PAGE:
For the UMC polity class here at Asbury, we were assigned to write Resolutions for the next General Conference. My partner and I reflected on this question posed to candidates for the ordained ministry by the presiding bishop during the liturgy of ordination:
In covenant with other elders, will you be loyal to The United Methodist Church, accepting its order, liturgy, doctrine, and discipline, defending it against all doctrines contrary to God’s Holy Word, and accepting the authority of those who are appointed to supervise your ministry?
In reference to this question and the Beth Stroud affair last year, Chris Morgan wrote this masterpiece of blogging:
And now to Beth Stroud. I do not doubt that Rev. Stroud is a person of faith or that she conducts her ministry with compassion and professionalism. I do not doubt that her congregation loves her deeply. But she is a member of a covenant community, having pledged loyalty to the Church’s doctrine and discipline. And despite the legal maneuvering and squabbling over language, the will of the General Conference as expressed in the Church’s Discipline is quite clear: “self-avowed, practicing homosexuals are not to be accepted as candidates, ordained as ministers, or appointed to serve in The United Methodist Church.” This was not news to Rev. Stroud, neither at the time or her ordination nor on the day of her coming out. Beth Stroud knew.
Clearly, one of two scenarios brought us to this point: (1) Beth Stroud was in a committed lesbian relationship at the time of her ordination and chose to be ordained under the radar; or (2) Beth Stroud became an Elder and only later entered into the relationship. If the first is the case, Rev. Stroud was disingenuous. If the second is the case, then she chose to defy the discipline she had pledged uphold. Either way, her public acknowledgment eventually reached the level of chargeable offense.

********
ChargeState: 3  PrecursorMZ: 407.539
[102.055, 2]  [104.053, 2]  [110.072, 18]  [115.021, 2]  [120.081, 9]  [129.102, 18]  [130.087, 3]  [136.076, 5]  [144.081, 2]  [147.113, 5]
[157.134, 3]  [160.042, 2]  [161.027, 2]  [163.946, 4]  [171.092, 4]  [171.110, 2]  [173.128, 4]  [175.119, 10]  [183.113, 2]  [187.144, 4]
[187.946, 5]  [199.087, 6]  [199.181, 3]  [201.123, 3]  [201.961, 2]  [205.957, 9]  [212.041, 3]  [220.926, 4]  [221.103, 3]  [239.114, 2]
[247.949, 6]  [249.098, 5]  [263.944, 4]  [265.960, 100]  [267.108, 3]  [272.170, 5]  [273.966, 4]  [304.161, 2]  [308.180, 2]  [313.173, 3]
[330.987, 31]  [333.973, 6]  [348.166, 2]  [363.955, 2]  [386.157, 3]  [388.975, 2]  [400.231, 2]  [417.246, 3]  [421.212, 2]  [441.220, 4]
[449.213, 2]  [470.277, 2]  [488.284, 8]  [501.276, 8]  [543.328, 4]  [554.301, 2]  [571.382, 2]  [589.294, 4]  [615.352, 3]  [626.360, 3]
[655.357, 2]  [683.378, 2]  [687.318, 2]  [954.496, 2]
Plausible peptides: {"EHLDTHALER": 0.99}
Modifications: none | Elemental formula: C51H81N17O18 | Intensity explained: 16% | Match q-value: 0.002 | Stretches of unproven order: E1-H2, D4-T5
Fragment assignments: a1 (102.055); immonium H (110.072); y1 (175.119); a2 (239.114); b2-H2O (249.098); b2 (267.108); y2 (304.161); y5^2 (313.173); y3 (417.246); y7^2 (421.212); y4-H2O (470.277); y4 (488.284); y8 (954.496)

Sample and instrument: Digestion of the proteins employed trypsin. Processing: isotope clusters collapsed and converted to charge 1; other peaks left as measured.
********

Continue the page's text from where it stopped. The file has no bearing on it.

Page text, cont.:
The case here is quite simple: Beth Stroud knew the expectations of the covenant community of elders in The United Methodist Church, and she intentionally disregarded one of them. If the covenant means anything, she must be held accountable. Those who disagree with these expectations should take the matter up with General Conference. No one is well-served by those who enter quietly, then say, “Surprise!”
It is odd that this very important question -- the willingness to submit to the UMC system -- is asked only at the final stage of candidacy. Jason Woolever recently informed us (in an unverified account) of a probationary member of the Oklahoma Conference recommended by the BOOM there to be accepted into full membership even though she denied the divinity of Christ. Perhaps she was unaware that United Methodist clergy are expected to uphold the order, liturgy, doctrine, and discipline of the UMC until the presiding bishop asks this question completely out of the blue. The United Methodist connection should not assume that candidates for the ordained ministry are aware of this requirement.
Therefore (after 7 pages of theological reasoning), our resolution was that candidates for the ordained ministry would be asked this same question by their District Committees on the Ordained Ministry prior to becoming a certified candidate -- and that an affirmative response is desirable.
CORRECTION: The story that Jason links to says that the woman was seeking probationary membership, not full. Thanks, Wayne!